Chapter 24: CLASH OF ROYALS
“You trapped them in!” Thomas shouted, beside himself with anger. Being the ruler fueled his aggression, because closing the doors was not his decision. He wasn’t even consulted about it. Rather, his sister, who decided not to wear the ring, who decided that she did not want the responsibility, decided for Springborough that they would close up the walls. Which, at the time, Thomas was only miffed that he wasn’t asked for his thoughts, but now, he was absolutely sure that it was the wrong decision.
The logic was that closing the doors kept all other enemies out, and therefore, Springborough could deal with anything they currently had going on. It made sense, except for the fact that Springborough never had to deal with anything like they were currently faced with, and so therefore, trapping the people with the skeletons was only driving the entire Kingdom insane. From inside the Great Hall, the royal children heard their people scream and shout. They heard cries of pain, yells of refusal, and a variety of sounds from homemade weaponry fighting against exposed bones. It didn’t take long for Kyrstin and Thomas to appear unsettled.
It took even less time for Prince Thomas, Second of His Name of the House Lishens, Ruler of Springborough, to lose his temper.
“You were not making any decisions,” Princess Kyrstin retorted against her brother. She felt guilt, but it was quickly extinguished when her brother decided to go off the deep end at her. Her guilt went to defense, and her defense was an offense of lashing out. “Perhaps if you acted like a ruler, you could rule!”
“I am ruler! Whether we like it or not, or should you want the ring?”
“Your majesties,” Corson said, interjecting, hoping to bring the fight to a close. Ever since King Daniel and Queen Jenniffer had gone away, Corson had felt the time had gone smoothly. Yesterday was the first day he felt somewhat like a watcher of children when they both decided to run off into the woods. Today, it seemed like the immaturity had remained. Patrick the Giant, the one whose temper everyone worried about, was the only one who seemed to have kept a sane head. That was what Corson was thinking anyway, when he turned to look down the Great Hall and saw the bear tied up against a column. Oh yeah… Patrick had brought home a pet. A pure “I found this, can we keep it?” child moment.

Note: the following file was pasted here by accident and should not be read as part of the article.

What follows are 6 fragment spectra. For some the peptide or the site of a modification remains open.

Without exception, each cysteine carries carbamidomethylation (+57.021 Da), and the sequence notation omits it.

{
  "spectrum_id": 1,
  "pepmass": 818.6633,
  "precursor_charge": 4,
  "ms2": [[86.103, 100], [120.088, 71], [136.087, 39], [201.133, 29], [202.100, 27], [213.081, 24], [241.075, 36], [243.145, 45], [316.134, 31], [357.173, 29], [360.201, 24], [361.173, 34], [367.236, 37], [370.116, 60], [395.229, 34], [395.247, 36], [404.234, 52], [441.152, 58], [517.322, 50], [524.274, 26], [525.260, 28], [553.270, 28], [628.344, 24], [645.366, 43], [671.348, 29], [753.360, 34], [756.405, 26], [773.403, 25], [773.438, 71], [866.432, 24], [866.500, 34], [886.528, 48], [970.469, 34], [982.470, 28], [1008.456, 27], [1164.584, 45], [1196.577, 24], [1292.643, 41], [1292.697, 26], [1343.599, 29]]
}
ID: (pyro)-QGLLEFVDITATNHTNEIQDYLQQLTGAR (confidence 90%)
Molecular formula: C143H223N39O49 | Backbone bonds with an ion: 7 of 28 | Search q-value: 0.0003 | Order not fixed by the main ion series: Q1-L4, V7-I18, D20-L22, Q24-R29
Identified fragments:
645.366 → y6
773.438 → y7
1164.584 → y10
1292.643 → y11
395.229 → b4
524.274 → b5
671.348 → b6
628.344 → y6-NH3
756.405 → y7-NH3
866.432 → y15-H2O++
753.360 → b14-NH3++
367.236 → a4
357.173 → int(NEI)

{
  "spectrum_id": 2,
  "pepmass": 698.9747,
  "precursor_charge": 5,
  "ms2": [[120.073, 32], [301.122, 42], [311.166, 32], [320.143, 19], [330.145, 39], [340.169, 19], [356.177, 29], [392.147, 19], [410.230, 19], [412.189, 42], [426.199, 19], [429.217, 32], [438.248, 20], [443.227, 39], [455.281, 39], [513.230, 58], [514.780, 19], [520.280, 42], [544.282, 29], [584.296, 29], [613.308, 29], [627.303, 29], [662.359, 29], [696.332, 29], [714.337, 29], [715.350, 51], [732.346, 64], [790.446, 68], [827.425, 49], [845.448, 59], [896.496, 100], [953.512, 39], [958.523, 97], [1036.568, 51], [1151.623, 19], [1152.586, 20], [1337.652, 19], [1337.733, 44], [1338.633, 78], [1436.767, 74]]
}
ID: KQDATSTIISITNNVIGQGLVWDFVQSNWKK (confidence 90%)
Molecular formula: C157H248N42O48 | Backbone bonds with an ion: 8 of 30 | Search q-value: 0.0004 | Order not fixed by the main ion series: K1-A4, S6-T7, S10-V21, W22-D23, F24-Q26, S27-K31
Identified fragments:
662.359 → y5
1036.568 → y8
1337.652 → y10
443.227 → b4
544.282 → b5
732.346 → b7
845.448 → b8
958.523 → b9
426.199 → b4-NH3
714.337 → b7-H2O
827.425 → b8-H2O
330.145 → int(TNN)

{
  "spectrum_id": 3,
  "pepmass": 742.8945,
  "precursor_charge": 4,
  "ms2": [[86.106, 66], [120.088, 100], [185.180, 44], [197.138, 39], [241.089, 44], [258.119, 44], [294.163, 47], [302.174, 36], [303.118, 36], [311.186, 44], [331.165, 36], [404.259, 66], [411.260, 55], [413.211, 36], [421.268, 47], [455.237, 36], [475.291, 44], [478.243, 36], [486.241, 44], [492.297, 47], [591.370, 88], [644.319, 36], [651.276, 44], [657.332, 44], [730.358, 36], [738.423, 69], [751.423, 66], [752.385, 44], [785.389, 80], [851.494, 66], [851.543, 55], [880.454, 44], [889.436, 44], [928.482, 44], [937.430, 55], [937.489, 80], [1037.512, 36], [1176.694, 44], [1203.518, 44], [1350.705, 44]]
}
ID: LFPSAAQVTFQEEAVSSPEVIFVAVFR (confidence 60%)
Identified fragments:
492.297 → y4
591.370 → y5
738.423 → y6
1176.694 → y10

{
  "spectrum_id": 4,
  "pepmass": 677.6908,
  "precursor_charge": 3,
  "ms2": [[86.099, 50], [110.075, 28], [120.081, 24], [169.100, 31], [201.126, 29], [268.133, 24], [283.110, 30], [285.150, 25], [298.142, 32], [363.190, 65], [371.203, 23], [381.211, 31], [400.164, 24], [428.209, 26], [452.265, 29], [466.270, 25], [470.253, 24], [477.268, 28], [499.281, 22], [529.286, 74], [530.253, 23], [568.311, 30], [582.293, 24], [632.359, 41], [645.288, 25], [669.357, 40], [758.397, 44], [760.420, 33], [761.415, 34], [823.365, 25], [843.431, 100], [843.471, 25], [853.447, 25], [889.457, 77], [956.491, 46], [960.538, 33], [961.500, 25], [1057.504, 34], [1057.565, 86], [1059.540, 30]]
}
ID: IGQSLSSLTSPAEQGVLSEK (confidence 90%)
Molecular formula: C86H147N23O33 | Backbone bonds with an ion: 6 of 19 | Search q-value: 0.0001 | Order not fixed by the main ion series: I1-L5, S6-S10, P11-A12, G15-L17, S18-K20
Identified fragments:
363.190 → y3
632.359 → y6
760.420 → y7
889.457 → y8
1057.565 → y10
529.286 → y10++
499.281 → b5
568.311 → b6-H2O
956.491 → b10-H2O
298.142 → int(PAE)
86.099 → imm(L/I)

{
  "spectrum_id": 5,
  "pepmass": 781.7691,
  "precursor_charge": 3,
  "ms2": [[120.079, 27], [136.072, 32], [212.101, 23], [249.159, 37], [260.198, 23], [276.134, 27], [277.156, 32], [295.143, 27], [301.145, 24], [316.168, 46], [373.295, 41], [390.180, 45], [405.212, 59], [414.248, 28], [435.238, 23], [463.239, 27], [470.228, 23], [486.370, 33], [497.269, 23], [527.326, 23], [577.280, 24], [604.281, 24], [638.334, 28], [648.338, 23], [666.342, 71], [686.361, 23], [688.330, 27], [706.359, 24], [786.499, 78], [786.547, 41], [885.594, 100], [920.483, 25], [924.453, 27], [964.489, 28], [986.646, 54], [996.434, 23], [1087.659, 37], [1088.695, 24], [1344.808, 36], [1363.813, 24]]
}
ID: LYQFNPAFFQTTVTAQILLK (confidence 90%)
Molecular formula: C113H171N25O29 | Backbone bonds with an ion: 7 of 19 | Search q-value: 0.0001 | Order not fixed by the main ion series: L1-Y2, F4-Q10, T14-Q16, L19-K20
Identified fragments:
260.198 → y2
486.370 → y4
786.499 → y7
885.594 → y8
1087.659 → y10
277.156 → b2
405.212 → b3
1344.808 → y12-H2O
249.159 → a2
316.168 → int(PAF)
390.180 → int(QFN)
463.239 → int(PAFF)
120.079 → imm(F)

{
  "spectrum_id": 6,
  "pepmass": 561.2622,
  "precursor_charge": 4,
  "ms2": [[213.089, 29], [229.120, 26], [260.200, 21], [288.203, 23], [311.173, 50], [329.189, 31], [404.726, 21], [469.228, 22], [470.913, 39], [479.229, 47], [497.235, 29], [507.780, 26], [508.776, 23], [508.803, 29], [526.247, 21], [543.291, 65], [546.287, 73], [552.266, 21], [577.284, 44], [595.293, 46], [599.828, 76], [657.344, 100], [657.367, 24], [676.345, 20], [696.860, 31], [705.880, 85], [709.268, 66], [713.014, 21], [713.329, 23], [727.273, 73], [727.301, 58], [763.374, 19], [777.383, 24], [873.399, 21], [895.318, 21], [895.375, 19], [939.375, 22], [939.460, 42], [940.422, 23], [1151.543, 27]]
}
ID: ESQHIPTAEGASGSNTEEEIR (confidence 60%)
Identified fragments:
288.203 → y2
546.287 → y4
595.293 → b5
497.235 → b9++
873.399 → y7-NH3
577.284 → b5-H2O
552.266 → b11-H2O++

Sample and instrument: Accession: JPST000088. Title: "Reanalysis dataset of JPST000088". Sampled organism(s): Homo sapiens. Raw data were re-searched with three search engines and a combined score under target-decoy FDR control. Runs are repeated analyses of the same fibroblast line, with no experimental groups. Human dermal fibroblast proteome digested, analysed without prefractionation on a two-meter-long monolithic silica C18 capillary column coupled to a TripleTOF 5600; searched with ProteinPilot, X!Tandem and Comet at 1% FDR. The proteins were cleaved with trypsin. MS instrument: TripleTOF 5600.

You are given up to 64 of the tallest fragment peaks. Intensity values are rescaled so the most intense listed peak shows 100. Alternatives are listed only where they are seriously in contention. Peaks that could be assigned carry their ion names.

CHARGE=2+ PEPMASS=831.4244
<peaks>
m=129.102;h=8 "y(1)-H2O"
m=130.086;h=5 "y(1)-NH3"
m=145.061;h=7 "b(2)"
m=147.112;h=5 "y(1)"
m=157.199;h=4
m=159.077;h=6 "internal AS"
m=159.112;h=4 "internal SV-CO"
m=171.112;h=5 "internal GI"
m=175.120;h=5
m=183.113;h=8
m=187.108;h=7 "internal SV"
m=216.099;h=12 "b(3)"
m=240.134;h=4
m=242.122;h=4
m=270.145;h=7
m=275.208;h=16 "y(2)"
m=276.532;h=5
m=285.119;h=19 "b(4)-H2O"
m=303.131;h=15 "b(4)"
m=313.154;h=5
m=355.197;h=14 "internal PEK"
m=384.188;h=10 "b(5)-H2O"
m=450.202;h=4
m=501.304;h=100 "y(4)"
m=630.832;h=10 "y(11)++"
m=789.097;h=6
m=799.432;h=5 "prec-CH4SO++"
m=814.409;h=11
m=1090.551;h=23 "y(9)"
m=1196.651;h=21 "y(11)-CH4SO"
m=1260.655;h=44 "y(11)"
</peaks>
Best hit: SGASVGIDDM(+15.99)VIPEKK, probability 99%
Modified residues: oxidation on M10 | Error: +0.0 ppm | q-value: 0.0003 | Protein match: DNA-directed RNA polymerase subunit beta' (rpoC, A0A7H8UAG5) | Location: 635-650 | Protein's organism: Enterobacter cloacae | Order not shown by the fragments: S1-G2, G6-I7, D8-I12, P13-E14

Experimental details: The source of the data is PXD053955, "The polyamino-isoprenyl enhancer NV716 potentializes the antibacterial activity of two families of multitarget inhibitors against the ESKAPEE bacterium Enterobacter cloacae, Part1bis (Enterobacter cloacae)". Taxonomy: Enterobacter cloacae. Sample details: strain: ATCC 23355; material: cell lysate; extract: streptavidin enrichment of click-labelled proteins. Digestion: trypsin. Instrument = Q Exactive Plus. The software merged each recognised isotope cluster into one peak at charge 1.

“I can’t just stay in here, can I?” Thomas thought out loud to himself. His eyes scanned the dozen or so guards still in the Great Hall, and he scrutinized every one of them.
“You can’t go out there,” Kyrstin stated.
“And why not? I’m trained, aren’t I, Corson?”
“By the best,” Corson said, head held high. Compliments came rarely in the practical Kingdom of Springborough, and so he made sure to compliment himself whenever possible.
“Should something befall you, what would happen to the Kingdom? You can’t just go out and fight. You must not think just of yourself, but of everyone.”
“Is that what you did? Running off into the forest yesterday?”
“That was yesterday!” Kyrstin shouted, her emotions getting the best of her. She was having trouble containing it all inside.
“And this is today, and there won’t be a tomorrow for any of us if we don’t act fast. You want to think of the Kingdom? There will be two Lishens out there. You stay in here. Stay safe, and there will always be someone to rule. In the mean time, our brother Patrick is out there. Our people are out there, and I mean to be out there as well. Corson? Let’s go.”
“You should wear your armor, sir,” Corson suggested as Thomas made way for the door in just his regular afternoon clothes, a jacket over a shirt, pants that were tucked into his boots, a sword sheathed to his waist. Nothing one would wear into a battle, that’s for sure.
“You should have trained me to sword fight in armor, then. As it stands, I can only see it as a hindrance.”